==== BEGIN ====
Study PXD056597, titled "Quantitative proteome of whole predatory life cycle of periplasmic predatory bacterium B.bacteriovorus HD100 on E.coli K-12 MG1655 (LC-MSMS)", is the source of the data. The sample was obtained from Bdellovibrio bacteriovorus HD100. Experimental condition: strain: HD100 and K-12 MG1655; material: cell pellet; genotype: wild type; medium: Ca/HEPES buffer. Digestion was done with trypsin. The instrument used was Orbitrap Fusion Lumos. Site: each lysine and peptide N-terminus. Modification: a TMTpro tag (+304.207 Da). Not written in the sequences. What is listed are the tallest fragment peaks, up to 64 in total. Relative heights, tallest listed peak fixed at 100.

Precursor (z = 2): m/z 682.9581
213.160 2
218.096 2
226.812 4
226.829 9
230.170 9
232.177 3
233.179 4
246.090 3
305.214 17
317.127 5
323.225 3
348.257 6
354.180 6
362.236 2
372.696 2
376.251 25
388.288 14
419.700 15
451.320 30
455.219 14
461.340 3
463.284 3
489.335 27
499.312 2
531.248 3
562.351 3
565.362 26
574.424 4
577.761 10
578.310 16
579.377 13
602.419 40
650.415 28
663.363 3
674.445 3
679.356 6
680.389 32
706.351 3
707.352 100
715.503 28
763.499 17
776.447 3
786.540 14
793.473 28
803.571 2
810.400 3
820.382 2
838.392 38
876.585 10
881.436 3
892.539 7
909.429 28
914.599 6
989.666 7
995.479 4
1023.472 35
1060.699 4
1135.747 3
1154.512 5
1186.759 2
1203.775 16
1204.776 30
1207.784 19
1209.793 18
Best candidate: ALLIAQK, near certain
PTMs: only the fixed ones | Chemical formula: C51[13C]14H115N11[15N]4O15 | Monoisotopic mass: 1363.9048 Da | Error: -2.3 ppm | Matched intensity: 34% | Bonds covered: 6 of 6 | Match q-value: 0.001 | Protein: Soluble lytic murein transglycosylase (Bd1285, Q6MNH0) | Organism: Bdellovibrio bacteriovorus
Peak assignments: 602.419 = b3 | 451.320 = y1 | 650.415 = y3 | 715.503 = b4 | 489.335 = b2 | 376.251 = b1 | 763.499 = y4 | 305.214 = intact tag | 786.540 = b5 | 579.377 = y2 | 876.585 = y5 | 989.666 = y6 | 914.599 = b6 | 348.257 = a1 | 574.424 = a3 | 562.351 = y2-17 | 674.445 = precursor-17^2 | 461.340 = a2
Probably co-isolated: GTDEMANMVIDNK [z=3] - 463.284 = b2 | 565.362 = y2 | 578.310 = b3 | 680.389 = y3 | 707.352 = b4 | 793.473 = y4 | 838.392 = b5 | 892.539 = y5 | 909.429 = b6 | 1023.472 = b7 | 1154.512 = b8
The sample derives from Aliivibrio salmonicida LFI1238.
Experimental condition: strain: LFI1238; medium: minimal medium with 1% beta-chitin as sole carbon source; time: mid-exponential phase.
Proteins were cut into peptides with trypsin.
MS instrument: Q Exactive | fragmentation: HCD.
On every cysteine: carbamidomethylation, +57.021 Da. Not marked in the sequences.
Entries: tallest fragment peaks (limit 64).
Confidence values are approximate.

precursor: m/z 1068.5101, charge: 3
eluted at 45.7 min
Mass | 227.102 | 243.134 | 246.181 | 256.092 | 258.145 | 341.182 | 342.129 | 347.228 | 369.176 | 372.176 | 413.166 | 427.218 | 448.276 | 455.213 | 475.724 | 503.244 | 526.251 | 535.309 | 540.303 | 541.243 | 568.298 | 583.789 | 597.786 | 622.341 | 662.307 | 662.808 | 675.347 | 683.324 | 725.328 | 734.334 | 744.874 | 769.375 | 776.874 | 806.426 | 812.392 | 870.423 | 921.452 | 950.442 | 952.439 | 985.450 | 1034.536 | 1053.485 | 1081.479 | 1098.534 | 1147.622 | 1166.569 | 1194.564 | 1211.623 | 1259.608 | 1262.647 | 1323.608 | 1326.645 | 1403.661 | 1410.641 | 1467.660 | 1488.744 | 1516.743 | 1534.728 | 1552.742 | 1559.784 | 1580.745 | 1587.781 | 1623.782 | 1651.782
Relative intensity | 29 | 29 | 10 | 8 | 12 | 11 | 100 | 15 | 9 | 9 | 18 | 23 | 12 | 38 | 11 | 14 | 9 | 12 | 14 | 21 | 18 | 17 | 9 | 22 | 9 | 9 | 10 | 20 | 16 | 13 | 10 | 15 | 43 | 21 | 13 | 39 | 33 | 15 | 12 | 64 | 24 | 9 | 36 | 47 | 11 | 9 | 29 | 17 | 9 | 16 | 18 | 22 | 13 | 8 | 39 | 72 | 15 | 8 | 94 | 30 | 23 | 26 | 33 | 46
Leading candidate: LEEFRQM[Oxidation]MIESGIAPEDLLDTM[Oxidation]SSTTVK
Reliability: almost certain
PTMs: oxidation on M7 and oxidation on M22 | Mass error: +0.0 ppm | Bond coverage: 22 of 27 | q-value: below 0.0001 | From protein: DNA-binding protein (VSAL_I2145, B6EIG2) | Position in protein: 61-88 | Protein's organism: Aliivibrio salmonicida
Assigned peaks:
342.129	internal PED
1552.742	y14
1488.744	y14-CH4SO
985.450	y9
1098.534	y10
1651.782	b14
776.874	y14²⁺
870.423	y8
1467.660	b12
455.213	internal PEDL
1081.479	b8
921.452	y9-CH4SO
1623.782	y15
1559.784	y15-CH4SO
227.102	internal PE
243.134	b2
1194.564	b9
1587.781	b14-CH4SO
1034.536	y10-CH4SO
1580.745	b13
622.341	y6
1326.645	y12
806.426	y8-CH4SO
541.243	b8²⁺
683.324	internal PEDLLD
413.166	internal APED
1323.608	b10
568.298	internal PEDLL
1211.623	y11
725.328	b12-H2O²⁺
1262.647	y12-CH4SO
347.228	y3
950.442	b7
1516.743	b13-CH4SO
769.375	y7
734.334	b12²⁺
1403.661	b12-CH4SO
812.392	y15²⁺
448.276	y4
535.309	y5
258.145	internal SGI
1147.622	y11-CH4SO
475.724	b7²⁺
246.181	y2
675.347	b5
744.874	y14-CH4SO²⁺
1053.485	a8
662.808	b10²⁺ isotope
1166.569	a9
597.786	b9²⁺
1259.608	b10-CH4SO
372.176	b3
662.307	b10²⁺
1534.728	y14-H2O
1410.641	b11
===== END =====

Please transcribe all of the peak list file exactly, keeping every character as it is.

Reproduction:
Study PXD056597, titled "Quantitative proteome of whole predatory life cycle of periplasmic predatory bacterium B.bacteriovorus HD100 on E.coli K-12 MG1655 (LC-MSMS)", is the source of the data. The sample was obtained from Bdellovibrio bacteriovorus HD100. Experimental condition: strain: HD100 and K-12 MG1655; material: cell pellet; genotype: wild type; medium: Ca/HEPES buffer. Digestion was done with trypsin. The instrument used was Orbitrap Fusion Lumos. Site: each lysine and peptide N-terminus. Modification: a TMTpro tag (+304.207 Da). Not written in the sequences. What is listed are the tallest fragment peaks, up to 64 in total. Relative heights, tallest listed peak fixed at 100.

Precursor (z = 2): m/z 682.9581
213.160 2
218.096 2
226.812 4
226.829 9
230.170 9
232.177 3
233.179 4
246.090 3
305.214 17
317.127 5
323.225 3
348.257 6
354.180 6
362.236 2
372.696 2
376.251 25
388.288 14
419.700 15
451.320 30
455.219 14
461.340 3
463.284 3
489.335 27
499.312 2
531.248 3
562.351 3
565.362 26
574.424 4
577.761 10
578.310 16
579.377 13
602.419 40
650.415 28
663.363 3
674.445 3
679.356 6
680.389 32
706.351 3
707.352 100
715.503 28
763.499 17
776.447 3
786.540 14
793.473 28
803.571 2
810.400 3
820.382 2
838.392 38
876.585 10
881.436 3
892.539 7
909.429 28
914.599 6
989.666 7
995.479 4
1023.472 35
1060.699 4
1135.747 3
1154.512 5
1186.759 2
1203.775 16
1204.776 30
1207.784 19
1209.793 18
Best candidate: ALLIAQK, near certain
PTMs: only the fixed ones | Chemical formula: C51[13C]14H115N11[15N]4O15 | Monoisotopic mass: 1363.9048 Da | Error: -2.3 ppm | Matched intensity: 34% | Bonds covered: 6 of 6 | Match q-value: 0.001 | Protein: Soluble lytic murein transglycosylase (Bd1285, Q6MNH0) | Organism: Bdellovibrio bacteriovorus
Peak assignments: 602.419 = b3 | 451.320 = y1 | 650.415 = y3 | 715.503 = b4 | 489.335 = b2 | 376.251 = b1 | 763.499 = y4 | 305.214 = intact tag | 786.540 = b5 | 579.377 = y2 | 876.585 = y5 | 989.666 = y6 | 914.599 = b6 | 348.257 = a1 | 574.424 = a3 | 562.351 = y2-17 | 674.445 = precursor-17^2 | 461.340 = a2
Probably co-isolated: GTDEMANMVIDNK [z=3] - 463.284 = b2 | 565.362 = y2 | 578.310 = b3 | 680.389 = y3 | 707.352 = b4 | 793.473 = y4 | 838.392 = b5 | 892.539 = y5 | 909.429 = b6 | 1023.472 = b7 | 1154.512 = b8
The sample derives from Aliivibrio salmonicida LFI1238.
Experimental condition: strain: LFI1238; medium: minimal medium with 1% beta-chitin as sole carbon source; time: mid-exponential phase.
Proteins were cut into peptides with trypsin.
MS instrument: Q Exactive | fragmentation: HCD.
On every cysteine: carbamidomethylation, +57.021 Da. Not marked in the sequences.
Entries: tallest fragment peaks (limit 64).
Confidence values are approximate.

precursor: m/z 1068.5101, charge: 3
eluted at 45.7 min
Mass | 227.102 | 243.134 | 246.181 | 256.092 | 258.145 | 341.182 | 342.129 | 347.228 | 369.176 | 372.176 | 413.166 | 427.218 | 448.276 | 455.213 | 475.724 | 503.244 | 526.251 | 535.309 | 540.303 | 541.243 | 568.298 | 583.789 | 597.786 | 622.341 | 662.307 | 662.808 | 675.347 | 683.324 | 725.328 | 734.334 | 744.874 | 769.375 | 776.874 | 806.426 | 812.392 | 870.423 | 921.452 | 950.442 | 952.439 | 985.450 | 1034.536 | 1053.485 | 1081.479 | 1098.534 | 1147.622 | 1166.569 | 1194.564 | 1211.623 | 1259.608 | 1262.647 | 1323.608 | 1326.645 | 1403.661 | 1410.641 | 1467.660 | 1488.744 | 1516.743 | 1534.728 | 1552.742 | 1559.784 | 1580.745 | 1587.781 | 1623.782 | 1651.782
Relative intensity | 29 | 29 | 10 | 8 | 12 | 11 | 100 | 15 | 9 | 9 | 18 | 23 | 12 | 38 | 11 | 14 | 9 | 12 | 14 | 21 | 18 | 17 | 9 | 22 | 9 | 9 | 10 | 20 | 16 | 13 | 10 | 15 | 43 | 21 | 13 | 39 | 33 | 15 | 12 | 64 | 24 | 9 | 36 | 47 | 11 | 9 | 29 | 17 | 9 | 16 | 18 | 22 | 13 | 8 | 39 | 72 | 15 | 8 | 94 | 30 | 23 | 26 | 33 | 46
Leading candidate: LEEFRQM[Oxidation]MIESGIAPEDLLDTM[Oxidation]SSTTVK
Reliability: almost certain
PTMs: oxidation on M7 and oxidation on M22 | Mass error: +0.0 ppm | Bond coverage: 22 of 27 | q-value: below 0.0001 | From protein: DNA-binding protein (VSAL_I2145, B6EIG2) | Position in protein: 61-88 | Protein's organism: Aliivibrio salmonicida
Assigned peaks:
342.129	internal PED
1552.742	y14
1488.744	y14-CH4SO
985.450	y9
1098.534	y10
1651.782	b14
776.874	y14²⁺
870.423	y8
1467.660	b12
455.213	internal PEDL
1081.479	b8
921.452	y9-CH4SO
1623.782	y15
1559.784	y15-CH4SO
227.102	internal PE
243.134	b2
1194.564	b9
1587.781	b14-CH4SO
1034.536	y10-CH4SO
1580.745	b13
622.341	y6
1326.645	y12
806.426	y8-CH4SO
541.243	b8²⁺
683.324	internal PEDLLD
413.166	internal APED
1323.608	b10
568.298	internal PEDLL
1211.623	y11
725.328	b12-H2O²⁺
1262.647	y12-CH4SO
347.228	y3
950.442	b7
1516.743	b13-CH4SO
769.375	y7
734.334	b12²⁺
1403.661	b12-CH4SO
812.392	y15²⁺
448.276	y4
535.309	y5
258.145	internal SGI
1147.622	y11-CH4SO
475.724	b7²⁺
246.181	y2
675.347	b5
744.874	y14-CH4SO²⁺
1053.485	a8
662.808	b10²⁺ isotope
1166.569	a9
597.786	b9²⁺
1259.608	b10-CH4SO
372.176	b3
662.307	b10²⁺
1534.728	y14-H2O
1410.641	b11